Another reason as to why assisted suicide is morally good is the fact that it saves the family a lot of medical expenses. There are cases where patients are on life machines which are very expensive to maintain. A patient may voluntarily decide to have their lives terminated for the sake of comfortable continuity of their beloved ones. This is important especially where the patient was a bread winner and the fortune may be useful to the family up to the point where they have developed other sources of income for their survival. Although this is not a major reason for the suicide, it slightly makes it to be right in terms of morality.
On the other hand, assisted suicide is morally wrong. From ethical point of view, it remains to be wrong act as it violates an individual right to living (Demy & Stewart, 1998). They argued that that no explanation would justify the act of killing or rather make it morally right. They went on to compare the act of assisted suicide as that of a theft. They said that a theft committed whether being seen or not seen remains to be a theft. Therefore, the murder of a person remains to be a wrong act despite that there was a need by the concerned patient. They went on to state that murder is the act of taking away an innocent life in the eyes of God and it remains to be so even if the dying person had consented to the euthanasia.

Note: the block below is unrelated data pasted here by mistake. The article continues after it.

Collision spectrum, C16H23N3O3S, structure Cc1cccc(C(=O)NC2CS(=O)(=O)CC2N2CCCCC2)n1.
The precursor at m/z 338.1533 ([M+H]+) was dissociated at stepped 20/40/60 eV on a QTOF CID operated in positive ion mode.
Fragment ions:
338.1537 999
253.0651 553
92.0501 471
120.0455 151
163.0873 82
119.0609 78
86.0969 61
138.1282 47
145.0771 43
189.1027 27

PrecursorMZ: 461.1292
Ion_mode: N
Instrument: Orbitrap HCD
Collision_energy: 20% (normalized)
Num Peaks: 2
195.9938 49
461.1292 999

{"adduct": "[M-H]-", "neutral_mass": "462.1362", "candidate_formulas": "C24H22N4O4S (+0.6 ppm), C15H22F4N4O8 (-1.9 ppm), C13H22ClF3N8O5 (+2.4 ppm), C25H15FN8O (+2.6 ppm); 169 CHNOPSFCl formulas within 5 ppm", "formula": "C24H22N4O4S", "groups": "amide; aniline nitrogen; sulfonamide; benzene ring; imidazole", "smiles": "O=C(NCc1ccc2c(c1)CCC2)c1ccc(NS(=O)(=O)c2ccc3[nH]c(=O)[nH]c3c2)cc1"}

Secondly, there are cases where it is difficult if not impossible to predict whether a patient will survive or die from an illness (Demy & Stewart, 1998). In this case it will be very wrong to have conducted assisted suicide where a patient could have recovered from the illness. It remains to be morally wrong to carry out an act of murder and no one is sure of the course the illness would take. Imagine a scenario where a disease is wrongly diagnosed by a doctor and prescribes that one is suffering from a terminal illness. Thereafter, a patient decides that suicide was the only way out and the process is done. The resulting effect would be a death caused by suicide and it could have been avoided if the assisted suicide would have been avoided.